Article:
An Excerpt from a
Get the Applications in One Easy-to-Use Guide
by Ruth Buczynski, PhD
with Peter Levine, PhD
1. The importance of helping trauma patients feel safe
It’s hard to make progress when trauma patients don’t feel safe.
Here, Dr. Levine emphasizes the importance of safety in practice.
“First of all, it’s important that a person in trauma be able to get a sense that something has a beginning, middle and end – that there is an end.
Even more important is that you feel safe – that somebody is going to be there at your side, is going to take care of you, and that you will be reunited.
When a person is traumatized, almost nothing feels safe.
As therapists, we want to be able to convey, at least in the smallest amount, an island of safety – that there is a way to feel safe. Something has happened to you and you survived it.
Now, we’re going to go back and I’m going to pick up some of those pieces that you left behind, so you can be whole again.” (p.7-8)
2. Tools to help patients create safety on their own
Even if you make sessions a safe space for clients, they need tools to create that same sense of safety in the rest of their lives.
Here’s an exercise from Dr. Levine that could help.
“It’s important to help the client learn tools that they can use to help them feel relatively safe.
If the only place they feel safe is with you, the therapist, then when they leave, they start feeling completely dependent on the therapist.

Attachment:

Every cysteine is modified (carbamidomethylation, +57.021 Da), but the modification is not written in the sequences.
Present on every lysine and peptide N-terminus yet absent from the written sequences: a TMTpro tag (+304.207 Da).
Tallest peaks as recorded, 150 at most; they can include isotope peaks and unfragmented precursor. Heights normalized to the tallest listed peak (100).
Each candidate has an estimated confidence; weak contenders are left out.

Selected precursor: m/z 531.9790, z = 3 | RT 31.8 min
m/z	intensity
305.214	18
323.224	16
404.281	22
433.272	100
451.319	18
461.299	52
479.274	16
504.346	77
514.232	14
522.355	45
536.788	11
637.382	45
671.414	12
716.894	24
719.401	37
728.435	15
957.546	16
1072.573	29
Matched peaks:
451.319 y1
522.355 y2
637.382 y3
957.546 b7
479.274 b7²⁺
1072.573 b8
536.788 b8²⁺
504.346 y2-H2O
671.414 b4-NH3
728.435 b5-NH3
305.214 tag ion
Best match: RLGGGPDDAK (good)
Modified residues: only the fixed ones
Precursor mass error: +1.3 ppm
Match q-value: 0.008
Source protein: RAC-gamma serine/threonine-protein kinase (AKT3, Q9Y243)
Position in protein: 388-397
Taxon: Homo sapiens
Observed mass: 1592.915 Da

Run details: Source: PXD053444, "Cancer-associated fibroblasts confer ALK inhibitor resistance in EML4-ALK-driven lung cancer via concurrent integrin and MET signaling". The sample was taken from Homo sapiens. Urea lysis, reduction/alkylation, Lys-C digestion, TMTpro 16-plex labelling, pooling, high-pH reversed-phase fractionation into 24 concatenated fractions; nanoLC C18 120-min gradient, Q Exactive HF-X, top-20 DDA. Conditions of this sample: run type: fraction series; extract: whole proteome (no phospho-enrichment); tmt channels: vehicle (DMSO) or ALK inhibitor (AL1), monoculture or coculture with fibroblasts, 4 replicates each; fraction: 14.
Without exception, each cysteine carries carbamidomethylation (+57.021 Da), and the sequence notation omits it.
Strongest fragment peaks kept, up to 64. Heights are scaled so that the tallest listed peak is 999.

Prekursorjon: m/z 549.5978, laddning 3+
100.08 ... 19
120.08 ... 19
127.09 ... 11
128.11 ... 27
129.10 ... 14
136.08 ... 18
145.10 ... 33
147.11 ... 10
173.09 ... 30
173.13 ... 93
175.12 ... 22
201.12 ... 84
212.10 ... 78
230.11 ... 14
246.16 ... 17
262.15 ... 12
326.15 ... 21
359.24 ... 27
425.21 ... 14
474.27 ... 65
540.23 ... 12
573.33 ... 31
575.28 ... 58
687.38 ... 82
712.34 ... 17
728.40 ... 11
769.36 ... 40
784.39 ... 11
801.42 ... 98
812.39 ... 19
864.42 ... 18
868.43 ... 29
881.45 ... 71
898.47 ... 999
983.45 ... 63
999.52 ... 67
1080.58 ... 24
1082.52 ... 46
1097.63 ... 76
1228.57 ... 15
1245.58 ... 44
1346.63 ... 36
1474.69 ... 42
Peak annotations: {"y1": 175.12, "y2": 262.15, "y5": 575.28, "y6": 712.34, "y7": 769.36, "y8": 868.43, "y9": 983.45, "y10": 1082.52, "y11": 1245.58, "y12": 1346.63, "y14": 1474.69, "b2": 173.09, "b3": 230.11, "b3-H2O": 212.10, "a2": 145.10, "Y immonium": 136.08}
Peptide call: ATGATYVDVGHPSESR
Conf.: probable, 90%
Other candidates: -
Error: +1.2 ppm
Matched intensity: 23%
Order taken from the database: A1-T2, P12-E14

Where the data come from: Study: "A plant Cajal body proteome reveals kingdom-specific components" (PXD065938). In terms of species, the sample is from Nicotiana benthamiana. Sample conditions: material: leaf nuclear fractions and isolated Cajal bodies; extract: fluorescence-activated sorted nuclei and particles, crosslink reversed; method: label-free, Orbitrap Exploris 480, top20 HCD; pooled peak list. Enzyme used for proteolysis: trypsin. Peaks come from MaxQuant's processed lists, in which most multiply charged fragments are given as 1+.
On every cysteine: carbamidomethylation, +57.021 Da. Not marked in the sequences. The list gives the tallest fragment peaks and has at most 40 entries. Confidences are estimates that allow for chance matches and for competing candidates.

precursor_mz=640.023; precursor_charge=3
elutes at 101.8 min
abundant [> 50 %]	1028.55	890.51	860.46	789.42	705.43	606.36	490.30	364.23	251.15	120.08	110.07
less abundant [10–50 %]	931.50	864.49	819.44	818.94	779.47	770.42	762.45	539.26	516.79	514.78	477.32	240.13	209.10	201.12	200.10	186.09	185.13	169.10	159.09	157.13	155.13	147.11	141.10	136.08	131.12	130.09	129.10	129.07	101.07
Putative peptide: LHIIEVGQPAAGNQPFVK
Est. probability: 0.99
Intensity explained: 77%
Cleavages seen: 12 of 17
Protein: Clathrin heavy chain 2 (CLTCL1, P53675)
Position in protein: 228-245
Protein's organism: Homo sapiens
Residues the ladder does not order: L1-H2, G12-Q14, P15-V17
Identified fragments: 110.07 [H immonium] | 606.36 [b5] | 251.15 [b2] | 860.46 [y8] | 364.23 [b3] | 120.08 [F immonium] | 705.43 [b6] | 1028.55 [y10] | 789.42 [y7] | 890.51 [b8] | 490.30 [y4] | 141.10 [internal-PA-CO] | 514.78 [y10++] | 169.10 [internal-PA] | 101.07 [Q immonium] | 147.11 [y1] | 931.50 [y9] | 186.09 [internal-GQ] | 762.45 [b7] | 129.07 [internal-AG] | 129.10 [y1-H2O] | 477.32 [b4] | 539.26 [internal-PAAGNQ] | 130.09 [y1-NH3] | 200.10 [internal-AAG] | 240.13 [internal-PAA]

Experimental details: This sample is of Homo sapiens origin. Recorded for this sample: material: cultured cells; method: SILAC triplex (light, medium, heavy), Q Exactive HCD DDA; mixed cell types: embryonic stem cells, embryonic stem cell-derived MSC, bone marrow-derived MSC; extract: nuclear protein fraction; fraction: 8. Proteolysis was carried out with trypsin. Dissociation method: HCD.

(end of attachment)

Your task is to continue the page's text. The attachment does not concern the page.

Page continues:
We can help if we can give them even the smallest tools for self-soothing. Here is one that I just did in a case consultation – I often demonstrate a number of these with a client . . .
Take your right hand and put it here, under your left arm on the side of the heart.
Put the other hand on the shoulder. This is just to get the feeling of what this sensation is like, not just of your hands but of what is going on inside of your body.
Yet the container of the body is the outside of our body – our shoulders, the sides of our thorax… When we can feel our body as the container, then the emotions and the sensations do not feel as overwhelming – they’re being contained.
Another very simple tool for them to do is to just put their hand on their forehead and the other hand on their upper chest, and then wait.
They can do this with their eyes open or closed – whatever they feel more comfortable with. A lot of people like to do it with their eyes closed; others don’t feel safe enough.
Sometimes they will feel an energy flow, or a change in temperature…. I just ask them to keep their hands there – it could be just a few moments or it could be five or ten minutes – they keep their hands there until they feel some kind of a shift.
Then I have them take the upper hand here – keep the lower hand on the chest – and put this hand on the belly. Again, I ask them just to wait until there’s some shift – till there’s some flow.
Sometimes, if people are unable to sleep or they’re afraid they’re going to have nightmares, they can do simple positions like this. They fall into sleep much better, and often their dreams are much more useful.” (p. 9)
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